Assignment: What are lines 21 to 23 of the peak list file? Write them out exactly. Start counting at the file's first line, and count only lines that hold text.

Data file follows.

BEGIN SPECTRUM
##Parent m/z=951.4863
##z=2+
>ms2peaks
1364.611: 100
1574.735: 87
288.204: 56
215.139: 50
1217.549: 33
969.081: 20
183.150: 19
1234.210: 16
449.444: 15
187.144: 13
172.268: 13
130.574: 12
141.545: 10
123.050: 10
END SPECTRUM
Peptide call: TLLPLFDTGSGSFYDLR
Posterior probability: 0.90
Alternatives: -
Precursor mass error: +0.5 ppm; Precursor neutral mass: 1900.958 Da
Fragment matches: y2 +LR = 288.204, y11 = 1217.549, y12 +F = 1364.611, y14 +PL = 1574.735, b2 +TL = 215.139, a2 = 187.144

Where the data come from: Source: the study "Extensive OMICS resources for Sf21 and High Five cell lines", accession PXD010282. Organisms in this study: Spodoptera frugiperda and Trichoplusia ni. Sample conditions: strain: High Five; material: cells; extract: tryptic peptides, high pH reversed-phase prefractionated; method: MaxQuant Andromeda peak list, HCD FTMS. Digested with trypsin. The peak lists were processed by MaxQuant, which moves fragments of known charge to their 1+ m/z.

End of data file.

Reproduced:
Posterior probability: 0.90
Alternatives: -
Precursor mass error: +0.5 ppm; Precursor neutral mass: 1900.958 Da